The British people have spoken. And the old European Union and the particular international order of which it was a part is now a thing of the past.
What has brought us to this point is a crisis of national sovereignty, the sudden realization that the borders we have erected to differentiate between internal and external realities are all illusory. Globalization is the underlying driver of this change, as connected economies reshape local markets, as natural and human-driven climate catastrophes sweep across the seas, and as the reach of militaries and militants expands with apparent ease.
It is now clear, of course, that Britain’s Leave campaign succeeded in large part through deceptive propaganda, stoking people’s basest fears and darkest impulses and unleashing waves of openly racist and xenophobic hostilities. And yet, Leave also played to a highly charged crowd, already tense with anxiety and on edge emotionally. This was a group of people worried about being left behind in a fast-changing world and resentful of those they believe are benefiting at their cost.
In the face of such fears, Britain and democratic societies more generally have responded with calls to action. But the threats we face only seem to be getting larger. This realization, in turn, is shaking people’s faith in the legitimacy of their systems and institutions. Zika does not need a passport to travel. Fukushima’s radiation will not be stopped by customs. Financial contagion cannot be halted by screening agents. And multilateral agencies like the World Health Organization and the International Monetary Fund, meant to manage such things for us, have seemed woefully inadequate.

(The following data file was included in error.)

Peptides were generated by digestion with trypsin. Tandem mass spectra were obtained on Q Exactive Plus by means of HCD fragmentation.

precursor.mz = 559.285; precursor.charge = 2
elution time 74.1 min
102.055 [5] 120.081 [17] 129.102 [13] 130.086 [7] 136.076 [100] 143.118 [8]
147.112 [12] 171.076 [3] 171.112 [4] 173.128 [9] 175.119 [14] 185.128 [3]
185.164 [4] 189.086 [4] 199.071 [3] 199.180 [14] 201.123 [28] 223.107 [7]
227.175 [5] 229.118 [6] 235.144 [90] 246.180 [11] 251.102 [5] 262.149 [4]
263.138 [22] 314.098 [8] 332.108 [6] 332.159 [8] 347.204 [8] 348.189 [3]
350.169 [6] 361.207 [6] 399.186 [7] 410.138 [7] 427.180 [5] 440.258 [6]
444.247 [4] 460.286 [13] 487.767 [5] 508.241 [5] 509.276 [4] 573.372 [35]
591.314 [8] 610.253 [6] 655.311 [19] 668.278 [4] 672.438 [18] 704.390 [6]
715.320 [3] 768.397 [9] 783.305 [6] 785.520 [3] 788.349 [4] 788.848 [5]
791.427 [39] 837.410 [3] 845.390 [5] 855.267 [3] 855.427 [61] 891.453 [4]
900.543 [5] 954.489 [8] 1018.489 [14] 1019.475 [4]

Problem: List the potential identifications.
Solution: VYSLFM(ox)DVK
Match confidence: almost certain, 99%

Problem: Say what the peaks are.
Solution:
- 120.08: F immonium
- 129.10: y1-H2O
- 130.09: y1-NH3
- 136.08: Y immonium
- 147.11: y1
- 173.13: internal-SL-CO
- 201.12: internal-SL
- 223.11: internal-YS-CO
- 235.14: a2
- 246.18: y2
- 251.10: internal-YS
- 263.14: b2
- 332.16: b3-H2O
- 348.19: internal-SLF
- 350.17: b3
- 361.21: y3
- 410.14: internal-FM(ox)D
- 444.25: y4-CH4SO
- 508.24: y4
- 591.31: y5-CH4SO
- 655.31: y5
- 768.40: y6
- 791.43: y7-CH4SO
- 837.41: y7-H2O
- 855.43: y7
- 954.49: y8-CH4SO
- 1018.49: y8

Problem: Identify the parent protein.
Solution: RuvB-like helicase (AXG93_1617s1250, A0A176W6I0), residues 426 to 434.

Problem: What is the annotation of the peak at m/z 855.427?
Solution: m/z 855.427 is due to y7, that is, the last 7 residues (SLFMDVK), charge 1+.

The European Union in fact epitomizes this modern form of diminished globalism. It is primarily a common marketplace. Travel for citizens of its member states is unrestricted. But there is little in the way of social and political integration. There is no core, regional identity. The purpose of the mobility of people is to facilitate the mobility of capital, not the other way around. And that, in short, is the problem. Rather than having disposable income, we have made people disposable in the service of capital.
While EU member states are democratic and there is a functional European Parliament, too much of the EU is built on an intricate arrangement of appointments made by constituent leaders. This has made matters worse, as the elites and committees of experts who run affairs appear aloof and arrogant, insulated from the people they are supposed to serve. To top it off, they remain impervious to criticism and calls for change, even when they grudgingly admit to errors. We saw all this play out recently with the Greek debt crisis. It might be happening again in Spain.
This does not mean that we are helpless. In the aftermath of World War II, there was remarkable consensus around the idea that the nation-state was a restrictive and ethically dubious organizing principle, and that federalizing some powers globally would ultimately be necessary to prevent future war, promote human rights, maximize freedom, and build a lasting peace. Advocates included everyone from Mahatma Gandhi and Jawaharlal Nehru to Albert Einstein and Hans Morgenthau. Critically, there was significant popular support for this vision.
Of course, there were opponents as well. They ultimately carried the day, and their choices laid the groundwork for the delimited form of internationalism we have currently. But perhaps it is time to reconsider and reevaluate. Perhaps it is time to create a truly responsive and democratic form of globalism, one where the voices of localities and regions as well as nations actually give rise to the international policies that affect them. To have global government and not just global governance.
The alternative is waiting in the wings: a range of carnival barkers, snake-oil salesmen, and outright strongmen ready to usher in a new age of authoritarianism. We must choose—and quickly.